"The father of English criticism" is the title conferred on John Dryden by Dr. Johnson who said, "Dryden may be properly considered as the father of English Criticism, as the writer who first taught us to determine upon principles the merit of composition. " Dr. Johnson's verdict has been supported by critic after critic. Even a modern critic like T. S. Eliot supports this vew. And George Saintsbury very aptly remarks : "He established the English fashion of criticising, as Shakespeare did the English fashion of dramatising—the fashion of aiming at delight, at truth, at justice, at nature, at poetry, and letting the rules take care of themselves."
First Original Critic
Before Dryden English criticism was just a blind imitation of the ancients. It was he who liberated it from classicism and rightly therefore, "it is in virtue of his 'liberal classicism' and sturdy independence of spirit that Jonson deserves the title of being the first English critic. " Not that there was no criticism in England before Dryden. There had been critics like Sir Philip Sidney and Ben Jonson. But they were critics merely by chance; their critical works are merely occasional utterances on the critical art. Sidney's Apology arose out of the need to defend poetry against Puritan attack, and the learned Ben's critical utterances are in the nature of jottings on just a few things that interested him. While Jonson is ruthless, Dryden is tolerant; while Jonson is limited, Dryden is urbane in his critical range. Jonson's criticism is sketchy and relatively small in output: "Dryden with a diverse literacy tradition behind him and a much greater critical output remains the true father of English practical criticism. "
His Liberal Classicism
The earlier criticism was 'magesterial' or dogmatic. Dryden, on the other hand, is never magesterial or 'Pontific,' he is 'sceptical,1 he does not lay down the rule, he rather sets out to discover the rules for his guidance in writing plays, as well as in judging of those written by others. He rather derides those who are dogmatic or too sure in knowing the correct thing. The sceptical tone of his criticism is but a reflection of his personality—gentle, modest, unassuming, intelligent, free from dogmatism and vanity of every kind.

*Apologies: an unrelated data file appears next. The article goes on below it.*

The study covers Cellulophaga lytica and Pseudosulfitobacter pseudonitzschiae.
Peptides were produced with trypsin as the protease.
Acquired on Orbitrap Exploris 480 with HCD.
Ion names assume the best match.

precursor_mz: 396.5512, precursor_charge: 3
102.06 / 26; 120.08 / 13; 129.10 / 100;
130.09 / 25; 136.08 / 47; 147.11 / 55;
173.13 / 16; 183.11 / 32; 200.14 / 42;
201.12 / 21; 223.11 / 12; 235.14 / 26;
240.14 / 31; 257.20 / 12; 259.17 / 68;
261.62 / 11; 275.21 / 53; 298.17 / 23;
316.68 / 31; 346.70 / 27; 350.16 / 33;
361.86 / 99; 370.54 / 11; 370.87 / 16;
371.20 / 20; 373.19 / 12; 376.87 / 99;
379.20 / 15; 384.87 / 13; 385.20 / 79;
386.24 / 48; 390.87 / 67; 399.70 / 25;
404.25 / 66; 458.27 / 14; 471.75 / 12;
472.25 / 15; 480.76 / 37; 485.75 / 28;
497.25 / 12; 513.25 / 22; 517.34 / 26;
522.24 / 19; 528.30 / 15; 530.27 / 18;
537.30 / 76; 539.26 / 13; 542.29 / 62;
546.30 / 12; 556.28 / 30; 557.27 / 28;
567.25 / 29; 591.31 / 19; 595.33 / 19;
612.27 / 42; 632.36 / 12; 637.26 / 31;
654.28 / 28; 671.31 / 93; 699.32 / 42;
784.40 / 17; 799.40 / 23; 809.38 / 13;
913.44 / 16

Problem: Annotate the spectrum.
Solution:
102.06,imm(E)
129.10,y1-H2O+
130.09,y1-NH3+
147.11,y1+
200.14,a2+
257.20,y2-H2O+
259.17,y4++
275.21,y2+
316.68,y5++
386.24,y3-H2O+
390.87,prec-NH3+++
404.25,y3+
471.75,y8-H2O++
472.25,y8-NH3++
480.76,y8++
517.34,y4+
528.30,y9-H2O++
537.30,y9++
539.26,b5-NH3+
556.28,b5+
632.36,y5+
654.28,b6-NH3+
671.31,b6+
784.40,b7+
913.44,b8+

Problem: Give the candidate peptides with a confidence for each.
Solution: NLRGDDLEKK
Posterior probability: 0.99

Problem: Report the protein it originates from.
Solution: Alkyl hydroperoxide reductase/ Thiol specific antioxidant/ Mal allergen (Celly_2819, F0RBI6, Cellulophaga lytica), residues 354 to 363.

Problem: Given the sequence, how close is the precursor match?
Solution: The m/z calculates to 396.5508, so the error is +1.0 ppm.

Scott-James has aptly remarked, "he clears the ground for himself by brushing away all the arbitrary bans upon freedom of composition and freedom of thought. He refuses to be cowed by the French playwrights and critics. He sees no reason why tragi-comedy should be forbidden because it mingles mirth with serious plot, nor will he join blaming the variety and copiousness of the English plays, with their under-plots or by-concernments, because they do not conform to the French ideal of singleness of plot. Even to Aristotle he refuses to render slavish homage. "It is not enough that Aristotle has said so, for Aristotle drew his models of tragedy from Sophocles and Euripides : and, if he had seen ours, might have changed his mind."
His Contribution to Descriptive Criticism
"The first Englishman to attempt any extended descriptive criticism," says George Watson, "was John Dryden." The earlier English criticism was either theoretical or legislative. The critics were merely content to lay down the rules. It is Dryden who inaugurates the era of descriptive criticism, he was qualified for the function by his wide reading and learning. He had, "not only read and digested Sophocles, Euripides, Theocritus and Virgil, but also Shakespeare, Ben Jonson, Fletcher, and a host of other writers, both ancient and modern. It is in his criticism that literary analysis, the dominant concern of the modern critic, emerges for the first time. There is no surviving Elizabethan analysis of an Elizabethan play, and no contemporary analysis of a Metaphysical poem. It is in Dryden's examen of The Silent Woman that we get the first elaborate critical analysis of a literary work in English. Both Saintsbury and George Watson agree that the "Examen is something quite new" in the history of-English literary criticism. Equally unique are his enthusiastic and loving appreciations of Shakespeare, Fletcher and Beaumont, and Ben Jonson. Nothing like this had previously been seen in English, while to this day his character of Shakespeare is 'one of the pieces of universal criticism.' Dryden thus affirms at the right moment, "the native element," in literature.